More competitive and productive. To different degrees, Latin American countries try to promote the growth of startups and small and medium-sized enterprises (SMEs), but more can be done to improve competitiveness and productivity. In a World Economic Forum competitiveness ranking, the five largest Latin American countries by gross domestic product – Brazil, Mexico, Argentina, Colombia, Peru – ranked between 57th and 106th, out of the 140 economies measured. As a region, only sub-Saharan Africa scored lower.

Why? For one, administrative burdens for businesses in the region remain high; think red tape, bureaucracy, paperwork. According to the World Bank, it still takes 83 days to start a business in Latin America’s largest economy, Brazil, compared to 29 in India and six in Italy, the countries that rank just in front of Brazil in nominal GDP. Likewise, regional bankcruptcy laws can be debilitating. Penalizing failure in this way inhibits entrepreneurs, a primary source of innovation.

Innovation enhances inclusion, inclusion encourages innovation

What has been making international headlines in the past few years? Slow growth, the commodities crash, and corruption, but these only tell part of the Latin American story. The region’s industries have taken numerous steps to foster meaningful inclusive growth but impediments remain. It is time to take control; Latin American economies have the option to encourage and embrace disruption from within, or risk being at the mercy of global forces.

Similar Articles

Ideas of the economic ben...
Gerald Miller GG Senior Partner Why will I spend money on your product or service, unless you can show me some idea of the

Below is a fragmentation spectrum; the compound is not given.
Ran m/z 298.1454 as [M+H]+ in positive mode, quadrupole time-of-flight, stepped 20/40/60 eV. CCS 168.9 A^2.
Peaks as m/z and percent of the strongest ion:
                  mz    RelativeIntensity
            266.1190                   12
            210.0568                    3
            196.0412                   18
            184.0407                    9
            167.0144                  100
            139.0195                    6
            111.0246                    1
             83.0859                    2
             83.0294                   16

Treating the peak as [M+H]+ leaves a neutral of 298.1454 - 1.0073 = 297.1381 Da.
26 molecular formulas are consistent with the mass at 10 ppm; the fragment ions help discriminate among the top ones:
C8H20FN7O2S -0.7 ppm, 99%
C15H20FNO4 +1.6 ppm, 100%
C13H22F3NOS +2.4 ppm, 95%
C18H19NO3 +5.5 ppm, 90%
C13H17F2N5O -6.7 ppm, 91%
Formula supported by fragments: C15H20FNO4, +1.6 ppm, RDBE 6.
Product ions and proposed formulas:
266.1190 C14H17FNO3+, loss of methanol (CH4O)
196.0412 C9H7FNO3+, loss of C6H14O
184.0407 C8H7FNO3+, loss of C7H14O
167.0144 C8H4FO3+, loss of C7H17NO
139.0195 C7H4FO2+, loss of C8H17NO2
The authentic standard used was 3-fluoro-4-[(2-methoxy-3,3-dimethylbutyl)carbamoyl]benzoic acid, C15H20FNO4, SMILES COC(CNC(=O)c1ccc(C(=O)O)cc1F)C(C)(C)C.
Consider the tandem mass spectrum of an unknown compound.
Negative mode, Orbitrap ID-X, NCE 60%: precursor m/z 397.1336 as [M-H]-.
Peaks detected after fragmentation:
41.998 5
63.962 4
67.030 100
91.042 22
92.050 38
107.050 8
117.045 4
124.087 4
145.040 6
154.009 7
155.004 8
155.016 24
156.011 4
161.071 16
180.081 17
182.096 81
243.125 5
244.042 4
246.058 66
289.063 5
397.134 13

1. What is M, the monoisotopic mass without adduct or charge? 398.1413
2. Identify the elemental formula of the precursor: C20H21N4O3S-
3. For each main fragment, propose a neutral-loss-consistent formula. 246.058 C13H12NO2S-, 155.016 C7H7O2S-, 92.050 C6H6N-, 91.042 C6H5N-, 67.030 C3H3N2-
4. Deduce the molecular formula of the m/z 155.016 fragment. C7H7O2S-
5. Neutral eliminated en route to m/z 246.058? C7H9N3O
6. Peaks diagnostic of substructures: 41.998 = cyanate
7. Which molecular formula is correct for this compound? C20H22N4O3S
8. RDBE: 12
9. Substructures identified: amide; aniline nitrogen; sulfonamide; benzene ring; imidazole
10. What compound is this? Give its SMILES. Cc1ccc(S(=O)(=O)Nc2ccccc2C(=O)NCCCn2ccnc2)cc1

TRENDS THAT WILL AFFECT N...
What trends will affect the next generation of supply chains? That’s a question more and more SCM professionals are asking themselves. The 10 trends
Social Media in China: Th...
As Chinese consumers spend more time online, foreign companies should deepen their knowledge of domestic social media platforms. By Thomas Crampton Much has been
“International mark...
As we head into 2018 a full calendar of film festivals and content markets await. It can be both exhilarating and overwhelming; and the
Newsletter May 2016
GoGlobal World Wide Forum Miami 2016 GoGlobal World Wide Forum Miami 2016, was a success the first week of May in Miami with 38
The Real Impact of Digita...
Eleven Insights and Ten Recommendations for the 21st Century Derived from the 2016 global Digital Research Survey. By Liri Andersson, this fluid world and Ludo Van
“Innovation is tran...
“Disruptive innovation is unequivocally a catalyst for inclusive growth. By making a product or service more accessible, disruptive innovation transforms markets and allows for
FIHAV 2016 – Cuba &...
On Oct 31, opened in Havana, Cuba, the most important business event of the Island –  The 34th Havana International Fair (FIHAV 2016), that
6 Steps to creating a Bus...
There are plenty of reasons why businesses can initiate a Transformation Program for, and here are some. Regardless of the pains behind the need for
“REALIZING DIGITAL ...
“ “ Article by: Telenor Group Link: http://www.telenor.com/morethan/wp-content/uploads/2016/06/6.-REALIZING-DIGITAL-THAILAND.pdf

Leave a Reply

Your email address will not be published. Required fields are marked *